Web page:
Larry, Bottom Line it For MeAnd here is to hoping Glenview did not short Citi at a buck:
We recognize that many of you, while you appreciate the completeness of the disclosure, just want the punch line.
Here it is:
1. We believe the majority of our losses will be recouped in the same securities we lost money in, as those securities rebound towards fair value.
2. A portion of the losses are mistakes, and while we believe we will eliminate our high water mark and grow your investment to new highs, we recognize that there are some situations where the losses are realized and will not be recovered.
3. Despite our results, our process is sound, our team continues to predict the earnings and cash flows of companies well, and ultimately these fundamentals will again carry the day as the primary determinant of securities prices.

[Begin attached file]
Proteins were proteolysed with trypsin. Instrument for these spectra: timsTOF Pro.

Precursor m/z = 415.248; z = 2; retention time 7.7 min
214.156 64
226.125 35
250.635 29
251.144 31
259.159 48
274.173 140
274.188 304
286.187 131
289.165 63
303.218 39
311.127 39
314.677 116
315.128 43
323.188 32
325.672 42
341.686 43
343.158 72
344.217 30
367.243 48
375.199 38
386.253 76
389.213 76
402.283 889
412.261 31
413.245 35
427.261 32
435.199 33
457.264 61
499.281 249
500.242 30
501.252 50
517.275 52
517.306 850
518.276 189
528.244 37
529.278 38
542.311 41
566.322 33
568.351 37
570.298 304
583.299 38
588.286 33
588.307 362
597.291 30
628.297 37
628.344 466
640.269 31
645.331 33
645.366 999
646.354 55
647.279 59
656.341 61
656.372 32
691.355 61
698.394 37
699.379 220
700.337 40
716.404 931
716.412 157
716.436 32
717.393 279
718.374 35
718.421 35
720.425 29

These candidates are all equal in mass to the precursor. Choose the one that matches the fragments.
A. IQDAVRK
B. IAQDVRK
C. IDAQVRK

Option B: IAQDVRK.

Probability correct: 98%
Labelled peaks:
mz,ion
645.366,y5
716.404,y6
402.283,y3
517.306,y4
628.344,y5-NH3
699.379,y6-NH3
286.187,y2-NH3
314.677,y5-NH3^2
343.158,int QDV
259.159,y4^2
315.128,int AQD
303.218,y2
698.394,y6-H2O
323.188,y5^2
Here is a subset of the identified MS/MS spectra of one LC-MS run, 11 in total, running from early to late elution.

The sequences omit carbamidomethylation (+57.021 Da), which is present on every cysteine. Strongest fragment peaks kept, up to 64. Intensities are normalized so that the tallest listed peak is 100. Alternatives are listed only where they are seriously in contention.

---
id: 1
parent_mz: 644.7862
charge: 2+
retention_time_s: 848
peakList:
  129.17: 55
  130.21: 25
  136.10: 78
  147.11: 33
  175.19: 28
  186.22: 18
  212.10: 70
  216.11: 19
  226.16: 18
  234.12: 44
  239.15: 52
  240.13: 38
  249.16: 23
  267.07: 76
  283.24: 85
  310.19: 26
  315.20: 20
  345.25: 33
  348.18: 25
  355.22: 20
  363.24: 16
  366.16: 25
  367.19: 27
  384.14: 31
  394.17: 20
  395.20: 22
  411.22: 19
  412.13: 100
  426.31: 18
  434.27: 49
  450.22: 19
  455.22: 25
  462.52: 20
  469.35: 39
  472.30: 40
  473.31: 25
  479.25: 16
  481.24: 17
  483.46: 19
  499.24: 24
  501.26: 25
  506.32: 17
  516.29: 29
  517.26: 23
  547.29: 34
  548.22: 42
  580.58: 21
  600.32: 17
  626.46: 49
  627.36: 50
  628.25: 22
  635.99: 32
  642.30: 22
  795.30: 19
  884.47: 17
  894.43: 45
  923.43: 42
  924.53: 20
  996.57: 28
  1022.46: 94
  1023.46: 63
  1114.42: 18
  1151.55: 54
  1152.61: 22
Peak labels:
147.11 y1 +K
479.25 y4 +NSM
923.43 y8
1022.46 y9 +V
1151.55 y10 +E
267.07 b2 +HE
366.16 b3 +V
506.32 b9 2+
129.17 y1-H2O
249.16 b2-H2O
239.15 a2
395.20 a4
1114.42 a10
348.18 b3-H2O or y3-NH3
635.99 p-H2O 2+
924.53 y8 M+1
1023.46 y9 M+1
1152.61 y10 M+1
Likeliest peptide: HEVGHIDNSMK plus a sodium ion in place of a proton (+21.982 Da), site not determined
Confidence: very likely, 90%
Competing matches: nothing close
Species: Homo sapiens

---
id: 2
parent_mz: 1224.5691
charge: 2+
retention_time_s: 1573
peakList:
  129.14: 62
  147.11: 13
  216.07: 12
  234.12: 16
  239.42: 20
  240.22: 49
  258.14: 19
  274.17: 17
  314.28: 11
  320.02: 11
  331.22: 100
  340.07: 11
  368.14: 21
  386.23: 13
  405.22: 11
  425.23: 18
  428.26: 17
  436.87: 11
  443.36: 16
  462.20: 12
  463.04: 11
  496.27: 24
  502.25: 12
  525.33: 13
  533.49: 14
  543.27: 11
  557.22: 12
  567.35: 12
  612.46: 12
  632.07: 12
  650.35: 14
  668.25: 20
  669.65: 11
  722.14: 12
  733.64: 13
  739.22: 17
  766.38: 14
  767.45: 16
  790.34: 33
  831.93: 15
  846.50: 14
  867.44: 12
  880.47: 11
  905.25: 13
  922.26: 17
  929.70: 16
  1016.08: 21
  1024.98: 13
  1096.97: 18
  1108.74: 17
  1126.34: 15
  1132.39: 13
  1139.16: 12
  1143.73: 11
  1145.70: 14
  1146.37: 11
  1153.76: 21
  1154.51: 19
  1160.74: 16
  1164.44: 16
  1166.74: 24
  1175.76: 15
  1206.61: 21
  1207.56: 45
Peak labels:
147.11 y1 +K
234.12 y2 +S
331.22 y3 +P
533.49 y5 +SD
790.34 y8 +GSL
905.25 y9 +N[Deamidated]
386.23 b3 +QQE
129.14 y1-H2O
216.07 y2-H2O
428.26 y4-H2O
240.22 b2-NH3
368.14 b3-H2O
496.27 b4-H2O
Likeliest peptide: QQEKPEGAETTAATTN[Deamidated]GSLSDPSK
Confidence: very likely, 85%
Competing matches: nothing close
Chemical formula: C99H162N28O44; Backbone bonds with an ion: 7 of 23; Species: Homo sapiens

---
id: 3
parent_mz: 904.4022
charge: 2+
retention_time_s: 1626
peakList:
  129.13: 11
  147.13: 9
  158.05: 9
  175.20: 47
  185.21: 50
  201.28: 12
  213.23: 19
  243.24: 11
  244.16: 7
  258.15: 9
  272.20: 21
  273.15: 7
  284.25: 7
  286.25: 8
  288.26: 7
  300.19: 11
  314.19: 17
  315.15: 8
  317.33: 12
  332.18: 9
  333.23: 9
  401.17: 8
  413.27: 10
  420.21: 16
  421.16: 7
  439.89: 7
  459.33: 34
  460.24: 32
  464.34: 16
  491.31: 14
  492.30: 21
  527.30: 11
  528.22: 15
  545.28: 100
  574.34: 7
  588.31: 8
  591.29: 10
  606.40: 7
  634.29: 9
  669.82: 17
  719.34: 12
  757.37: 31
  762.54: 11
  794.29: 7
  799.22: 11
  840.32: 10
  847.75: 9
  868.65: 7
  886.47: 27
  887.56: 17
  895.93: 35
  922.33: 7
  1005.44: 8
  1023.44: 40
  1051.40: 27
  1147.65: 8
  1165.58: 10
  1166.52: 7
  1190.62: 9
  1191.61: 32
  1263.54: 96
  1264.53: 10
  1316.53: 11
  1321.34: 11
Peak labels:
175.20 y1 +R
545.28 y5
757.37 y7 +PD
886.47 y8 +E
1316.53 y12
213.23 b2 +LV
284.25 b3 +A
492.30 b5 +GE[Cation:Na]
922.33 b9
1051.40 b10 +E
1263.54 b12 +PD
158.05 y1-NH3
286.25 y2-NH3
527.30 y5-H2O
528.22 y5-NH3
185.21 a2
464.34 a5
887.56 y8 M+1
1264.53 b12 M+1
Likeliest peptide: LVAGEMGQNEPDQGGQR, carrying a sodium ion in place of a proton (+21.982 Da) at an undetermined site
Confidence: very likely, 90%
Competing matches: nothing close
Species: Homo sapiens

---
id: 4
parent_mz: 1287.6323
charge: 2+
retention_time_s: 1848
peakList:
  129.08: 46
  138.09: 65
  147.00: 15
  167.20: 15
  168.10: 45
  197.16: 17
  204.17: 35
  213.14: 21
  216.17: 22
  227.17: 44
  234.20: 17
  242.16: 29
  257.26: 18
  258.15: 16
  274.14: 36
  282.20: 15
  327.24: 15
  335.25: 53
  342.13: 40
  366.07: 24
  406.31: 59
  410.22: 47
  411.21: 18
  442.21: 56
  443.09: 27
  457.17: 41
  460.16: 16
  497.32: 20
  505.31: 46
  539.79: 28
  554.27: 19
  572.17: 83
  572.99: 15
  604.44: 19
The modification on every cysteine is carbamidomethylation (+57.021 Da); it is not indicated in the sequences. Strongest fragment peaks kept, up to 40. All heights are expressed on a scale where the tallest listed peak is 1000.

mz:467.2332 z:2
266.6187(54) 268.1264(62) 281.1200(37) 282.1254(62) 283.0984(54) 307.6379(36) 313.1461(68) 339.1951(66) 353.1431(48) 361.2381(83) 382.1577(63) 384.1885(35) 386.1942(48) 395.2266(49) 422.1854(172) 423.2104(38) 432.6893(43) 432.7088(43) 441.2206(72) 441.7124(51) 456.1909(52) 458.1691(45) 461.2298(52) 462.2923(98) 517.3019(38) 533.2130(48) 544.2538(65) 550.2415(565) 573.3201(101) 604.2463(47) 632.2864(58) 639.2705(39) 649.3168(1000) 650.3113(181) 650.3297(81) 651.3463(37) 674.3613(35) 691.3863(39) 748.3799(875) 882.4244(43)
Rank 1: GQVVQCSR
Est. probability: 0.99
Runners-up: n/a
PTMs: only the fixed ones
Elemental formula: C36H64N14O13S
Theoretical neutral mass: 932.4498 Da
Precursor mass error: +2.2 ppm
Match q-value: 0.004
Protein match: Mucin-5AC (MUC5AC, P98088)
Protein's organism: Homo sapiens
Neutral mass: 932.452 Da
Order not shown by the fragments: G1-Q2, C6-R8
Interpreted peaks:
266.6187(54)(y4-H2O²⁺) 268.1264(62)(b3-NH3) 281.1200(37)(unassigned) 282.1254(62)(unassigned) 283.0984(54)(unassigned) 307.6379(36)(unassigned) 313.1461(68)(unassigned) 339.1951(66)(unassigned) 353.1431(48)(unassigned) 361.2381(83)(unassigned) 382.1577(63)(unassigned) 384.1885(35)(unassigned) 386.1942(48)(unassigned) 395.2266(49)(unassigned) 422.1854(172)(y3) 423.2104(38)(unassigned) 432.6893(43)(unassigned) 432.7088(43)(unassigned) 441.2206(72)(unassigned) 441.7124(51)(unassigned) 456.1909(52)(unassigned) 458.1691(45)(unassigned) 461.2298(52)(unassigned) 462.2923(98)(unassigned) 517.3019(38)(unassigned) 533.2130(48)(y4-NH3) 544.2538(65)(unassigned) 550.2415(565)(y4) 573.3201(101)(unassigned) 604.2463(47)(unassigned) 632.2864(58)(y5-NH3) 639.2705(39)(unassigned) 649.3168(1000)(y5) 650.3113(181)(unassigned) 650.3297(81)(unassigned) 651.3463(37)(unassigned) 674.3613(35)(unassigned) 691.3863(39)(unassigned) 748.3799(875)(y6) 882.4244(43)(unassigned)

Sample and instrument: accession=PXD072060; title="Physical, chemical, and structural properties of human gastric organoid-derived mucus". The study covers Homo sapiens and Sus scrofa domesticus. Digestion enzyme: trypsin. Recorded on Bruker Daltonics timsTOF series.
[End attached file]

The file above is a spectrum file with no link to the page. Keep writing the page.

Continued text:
4. Given the depressed starting point, we expect the coming years to exhibit higher than average returns though we can not predict the exact timing, and we obviously were very wrong in our assessment of 2008.
5. I remain fully committed to Glenview and its investors and remain intensely focused on restoring the performance of your investment and the reputation of our firm.
6. We have begun the year in a profitable fashion, and I expect that to continue and accelerate.
VolkswagenSomeone sure got fired over that one. Sphere: Related Content Print this post
Clearly our largest disappointment of the year is losing 5% of our portfolio on Volkswagen. We described our investment position fully in our last quarterly letter, and today the shares are lower in price. However, between those times we were forced to cover our position at hugely unattractive prices based upon the following events.
1. We believed and believe that Porsche did not and does not have the capital or intention to purchase a VOW controlling stake at prices above €300 per share.